Farm geese are usually sold in time for the holiday market in late fall when they are 5-6 months old. They will weigh from 11-15 pounds depending on the strain and breed. Some young geese (also called green geese or junior geese) full-fed for rapid growth are also marketed at 10-12 pounds when they are 10-13 weeks old. For several weeks after this age geese have many pinfeathers which are difficult to remove during processing. Growth of geese after 10-13 weeks is very slow compared with the rapid growth of the young gosling.

Considerable attention has been given to the use of geese to control weeds in cotton, strawberries, and some truck crops. Development of more selective herbicides is reducing this practice. The problems in coordination of bird supply and management with weed and crop growth make goose weeding rather impractical for most producers.

Breeder flock management

Select geese that are vigorous and well developed, have shown rapid growth, and have compact meaty bodies. Matings should be made at least 1 month prior to the breeding season (around the first of the year). The larger breeds of geese usually mate best in pairs and trios. Ganders of some lighter breeds will mate satisfactorily with four or five females. Males will usually mate with the same females year after year.

It is difficult to distinguish sex in geese except by examination of the reproductive organs. The process, described by the late T. H. Canfield, follows: Lift the goose by the neck and lay it on its back, either on a table or over your bended knee, with the tail pointed away from you. Move the tail end of the bird out over the edge so it can be readily bent downwards. Then insert your pointer finger (sometimes it helps to have a little vaseline on it) into the cloaca about half an inch and move it around in a circular manner several times to enlarge and relax the sphincter muscle which closes the opening. Next, apply some pressure directly below and on the sides of the vent to evert or expose the sex organs.

In some birds the male organ is somewhat difficult to unsheath. An inexperienced sexer may easily call a bird a female if, after slight pressure, the cork-screw-like male organ is not exposed. However, only the presence of a female genital eminence will positively identify a female.

Geese do not do well if enclosed in a house. They should be confined to a yard with a house for shelter protection during winter storms. When green pasture is not available, breeders can be maintained on roughage such as leafy clover or alfalfa hay, corn or pea silage, with a small amount of grain. If breeding stock becomes overly fat, poor fertility and hatchability may result.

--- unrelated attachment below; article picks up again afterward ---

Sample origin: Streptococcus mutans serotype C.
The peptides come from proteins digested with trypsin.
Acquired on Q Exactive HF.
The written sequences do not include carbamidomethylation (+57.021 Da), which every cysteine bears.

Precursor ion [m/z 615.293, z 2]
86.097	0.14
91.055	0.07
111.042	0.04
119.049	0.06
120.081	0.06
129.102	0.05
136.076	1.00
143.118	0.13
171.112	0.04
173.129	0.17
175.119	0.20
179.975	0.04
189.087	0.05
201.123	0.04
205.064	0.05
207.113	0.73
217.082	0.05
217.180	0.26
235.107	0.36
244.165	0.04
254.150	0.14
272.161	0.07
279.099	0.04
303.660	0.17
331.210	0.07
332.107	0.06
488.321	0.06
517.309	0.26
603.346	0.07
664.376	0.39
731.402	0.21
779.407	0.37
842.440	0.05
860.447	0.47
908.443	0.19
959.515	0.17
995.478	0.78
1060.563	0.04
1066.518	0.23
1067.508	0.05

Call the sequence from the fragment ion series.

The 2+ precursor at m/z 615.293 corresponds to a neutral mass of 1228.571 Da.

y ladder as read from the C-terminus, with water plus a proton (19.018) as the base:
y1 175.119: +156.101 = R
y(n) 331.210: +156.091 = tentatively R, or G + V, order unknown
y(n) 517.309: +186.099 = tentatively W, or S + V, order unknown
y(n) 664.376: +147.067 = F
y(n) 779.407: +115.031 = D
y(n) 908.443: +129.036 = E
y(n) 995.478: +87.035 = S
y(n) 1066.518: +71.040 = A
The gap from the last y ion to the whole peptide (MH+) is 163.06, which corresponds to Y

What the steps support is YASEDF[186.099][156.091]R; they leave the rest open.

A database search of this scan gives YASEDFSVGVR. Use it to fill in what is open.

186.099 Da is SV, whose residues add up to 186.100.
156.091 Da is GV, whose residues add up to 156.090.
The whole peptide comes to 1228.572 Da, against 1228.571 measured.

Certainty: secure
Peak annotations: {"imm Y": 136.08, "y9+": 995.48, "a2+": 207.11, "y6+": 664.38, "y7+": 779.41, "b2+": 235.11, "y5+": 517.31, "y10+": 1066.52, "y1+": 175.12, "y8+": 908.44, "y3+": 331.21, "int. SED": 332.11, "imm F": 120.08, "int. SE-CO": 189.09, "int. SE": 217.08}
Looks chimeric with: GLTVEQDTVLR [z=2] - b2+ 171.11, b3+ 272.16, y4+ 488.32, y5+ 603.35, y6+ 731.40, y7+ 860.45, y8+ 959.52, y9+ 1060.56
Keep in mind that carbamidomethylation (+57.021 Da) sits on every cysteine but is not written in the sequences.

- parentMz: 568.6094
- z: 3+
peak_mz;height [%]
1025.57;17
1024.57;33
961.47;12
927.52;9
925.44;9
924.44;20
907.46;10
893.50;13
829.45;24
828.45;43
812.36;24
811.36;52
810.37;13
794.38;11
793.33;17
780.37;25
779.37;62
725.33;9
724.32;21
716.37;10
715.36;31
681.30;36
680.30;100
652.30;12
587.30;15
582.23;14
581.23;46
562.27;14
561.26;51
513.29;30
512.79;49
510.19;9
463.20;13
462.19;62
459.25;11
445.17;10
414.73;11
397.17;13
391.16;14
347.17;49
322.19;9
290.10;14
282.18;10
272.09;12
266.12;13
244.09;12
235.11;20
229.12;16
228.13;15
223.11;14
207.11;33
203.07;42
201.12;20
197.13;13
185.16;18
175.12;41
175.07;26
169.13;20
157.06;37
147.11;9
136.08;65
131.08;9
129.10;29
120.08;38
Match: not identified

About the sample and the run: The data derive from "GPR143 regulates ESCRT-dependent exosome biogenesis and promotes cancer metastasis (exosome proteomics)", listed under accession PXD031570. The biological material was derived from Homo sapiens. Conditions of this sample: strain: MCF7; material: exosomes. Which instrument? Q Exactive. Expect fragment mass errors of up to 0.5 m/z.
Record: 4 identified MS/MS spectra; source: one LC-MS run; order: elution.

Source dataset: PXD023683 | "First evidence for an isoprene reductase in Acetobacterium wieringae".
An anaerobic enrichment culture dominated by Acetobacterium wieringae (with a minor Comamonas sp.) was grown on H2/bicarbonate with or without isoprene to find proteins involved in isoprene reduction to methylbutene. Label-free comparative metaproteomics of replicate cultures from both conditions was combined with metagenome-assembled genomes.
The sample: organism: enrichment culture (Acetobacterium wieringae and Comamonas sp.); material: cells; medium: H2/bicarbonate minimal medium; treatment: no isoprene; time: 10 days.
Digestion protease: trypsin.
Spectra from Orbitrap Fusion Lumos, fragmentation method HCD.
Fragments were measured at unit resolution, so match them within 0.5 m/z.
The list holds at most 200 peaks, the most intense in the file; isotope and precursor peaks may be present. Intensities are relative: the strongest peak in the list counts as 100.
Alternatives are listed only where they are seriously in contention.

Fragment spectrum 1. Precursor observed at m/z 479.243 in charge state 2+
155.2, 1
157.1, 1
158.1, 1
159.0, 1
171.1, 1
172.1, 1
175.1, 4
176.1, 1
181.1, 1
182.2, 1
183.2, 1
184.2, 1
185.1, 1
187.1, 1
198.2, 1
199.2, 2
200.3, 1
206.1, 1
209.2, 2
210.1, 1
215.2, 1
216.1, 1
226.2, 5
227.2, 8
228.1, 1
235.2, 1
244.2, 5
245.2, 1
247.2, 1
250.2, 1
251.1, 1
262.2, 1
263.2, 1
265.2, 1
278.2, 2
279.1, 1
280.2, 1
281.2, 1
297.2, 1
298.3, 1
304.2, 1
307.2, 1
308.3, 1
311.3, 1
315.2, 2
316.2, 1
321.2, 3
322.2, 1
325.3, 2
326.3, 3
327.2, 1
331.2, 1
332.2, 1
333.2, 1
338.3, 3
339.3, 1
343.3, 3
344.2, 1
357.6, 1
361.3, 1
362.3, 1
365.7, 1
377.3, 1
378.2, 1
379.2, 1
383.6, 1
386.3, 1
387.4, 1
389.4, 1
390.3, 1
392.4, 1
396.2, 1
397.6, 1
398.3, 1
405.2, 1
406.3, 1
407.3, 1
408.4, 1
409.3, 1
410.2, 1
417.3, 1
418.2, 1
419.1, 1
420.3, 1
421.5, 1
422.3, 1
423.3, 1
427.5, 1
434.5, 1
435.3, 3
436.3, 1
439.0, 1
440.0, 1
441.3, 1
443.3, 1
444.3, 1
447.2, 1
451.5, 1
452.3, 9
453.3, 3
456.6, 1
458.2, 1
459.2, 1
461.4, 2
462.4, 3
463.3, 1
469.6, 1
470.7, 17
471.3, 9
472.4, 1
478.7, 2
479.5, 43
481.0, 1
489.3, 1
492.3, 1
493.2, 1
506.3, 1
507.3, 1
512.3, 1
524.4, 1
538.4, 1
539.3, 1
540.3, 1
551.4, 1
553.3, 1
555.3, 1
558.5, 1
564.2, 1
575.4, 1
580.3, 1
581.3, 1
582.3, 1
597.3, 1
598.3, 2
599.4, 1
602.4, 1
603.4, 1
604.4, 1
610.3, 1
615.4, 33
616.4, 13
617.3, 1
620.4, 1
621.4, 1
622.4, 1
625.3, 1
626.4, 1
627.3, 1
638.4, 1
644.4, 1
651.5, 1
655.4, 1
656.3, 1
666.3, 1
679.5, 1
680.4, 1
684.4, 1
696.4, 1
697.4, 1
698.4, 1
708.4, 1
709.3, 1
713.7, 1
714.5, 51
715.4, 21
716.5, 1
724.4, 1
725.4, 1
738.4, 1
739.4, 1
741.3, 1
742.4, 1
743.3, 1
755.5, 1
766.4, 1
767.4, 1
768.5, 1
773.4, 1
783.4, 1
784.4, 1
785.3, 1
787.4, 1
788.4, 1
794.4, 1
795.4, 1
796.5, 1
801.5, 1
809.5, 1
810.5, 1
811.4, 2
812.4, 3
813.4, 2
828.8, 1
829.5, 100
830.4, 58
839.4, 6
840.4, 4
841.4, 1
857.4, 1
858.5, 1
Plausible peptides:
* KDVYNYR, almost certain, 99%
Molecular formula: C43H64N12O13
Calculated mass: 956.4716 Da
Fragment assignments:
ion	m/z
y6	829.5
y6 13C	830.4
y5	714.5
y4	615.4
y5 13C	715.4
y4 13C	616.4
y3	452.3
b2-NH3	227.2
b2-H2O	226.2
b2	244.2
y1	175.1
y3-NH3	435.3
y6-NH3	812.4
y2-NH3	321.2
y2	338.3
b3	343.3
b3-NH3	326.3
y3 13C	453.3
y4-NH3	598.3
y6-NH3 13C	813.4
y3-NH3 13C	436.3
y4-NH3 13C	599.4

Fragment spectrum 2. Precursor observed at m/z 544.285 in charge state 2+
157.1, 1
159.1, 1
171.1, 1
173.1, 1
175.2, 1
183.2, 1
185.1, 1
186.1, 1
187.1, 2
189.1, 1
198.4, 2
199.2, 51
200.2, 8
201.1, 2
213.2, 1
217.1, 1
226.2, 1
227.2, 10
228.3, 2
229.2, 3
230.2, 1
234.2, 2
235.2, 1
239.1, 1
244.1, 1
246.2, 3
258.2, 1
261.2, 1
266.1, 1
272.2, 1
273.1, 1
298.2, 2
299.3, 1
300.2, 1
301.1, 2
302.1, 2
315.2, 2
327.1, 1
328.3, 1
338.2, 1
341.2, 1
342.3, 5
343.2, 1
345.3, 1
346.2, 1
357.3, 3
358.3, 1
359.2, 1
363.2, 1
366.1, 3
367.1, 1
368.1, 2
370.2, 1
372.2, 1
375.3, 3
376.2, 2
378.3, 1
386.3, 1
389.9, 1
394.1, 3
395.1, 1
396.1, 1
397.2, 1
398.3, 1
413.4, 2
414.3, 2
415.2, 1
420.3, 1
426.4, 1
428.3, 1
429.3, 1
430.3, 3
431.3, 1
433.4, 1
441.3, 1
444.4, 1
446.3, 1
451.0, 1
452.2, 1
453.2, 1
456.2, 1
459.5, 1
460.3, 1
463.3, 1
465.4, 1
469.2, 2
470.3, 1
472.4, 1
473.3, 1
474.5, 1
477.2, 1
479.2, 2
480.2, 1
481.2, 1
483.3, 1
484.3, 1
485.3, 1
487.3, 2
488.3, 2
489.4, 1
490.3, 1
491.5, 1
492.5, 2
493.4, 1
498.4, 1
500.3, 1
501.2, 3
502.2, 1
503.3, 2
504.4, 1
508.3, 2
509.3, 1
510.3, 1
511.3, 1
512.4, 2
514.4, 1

Start feeding a pelleted breeder ration at least a month before egg production is desired. Provide water at all times, as well as a supply of oyster shell and grit. Lights in the breeder house can be used to stimulate earlier egg production if desired. Geese start laying in February or March and often lay until early summer. Nest boxes should be provided to aid in obtaining a maximum number of eggs and reduce the amount of cleaning required. Boxes should be at least 2 feet square and built with partitions or spread some distance apart to reduce fighting. Large boxes or barrels are frequently used for range nests. The heavier geese lay from 20-50 eggs per season, depending on the amount of selection for egg production in the strain being raised.

Eggs should be gathered twice daily, especially during cold weather. They should be stored at 55 degrees F and a relative humidity of 75 percent until set for hatching. Eggs should not be held for more than 7-10 days, and should be turned daily if kept more than a few days.

The incubation period for eggs of most breeds of farm flock geese varies from 29-31 days. Four to six eggs can be incubated under a setting lien and 10-12 under a goose. Mark the eggs so that they can be turned by hand twice daily if the setting hen does not turn them. Better hatchability is reported by some growers if the eggs are lightly sprinkled or dipped in lukewarm water for half a minute daily during the last half of the incubation period. Remove goslings from the nest as they hatch, and keep them in a warm place until the youngest are several hours old. Since it takes some time to complete the hatch, if the goslings aren't removed as hatched, the hen may desert the nest leaving with the hatched goslings before the hatch is completed.

Goose eggs can be hatched in either still-air or forced-draft incubators. Follow the instructions from the machine's manufacturer. You may increase the success of your hatching operation if you can talk with a person who has had success with machine incubation of goose eggs.

 

This Poultry Fact Sheet is one in a series produced jointly by faculty and staff of the University of Minnesota and the University of Wisconsin. Members of both institutions cooperated in the planning and production of the series.

  • © 2013 Regents of the University of Minnesota. All rights reserved.
  • The University of Minnesota is an equal opportunity educator and employer. Privacy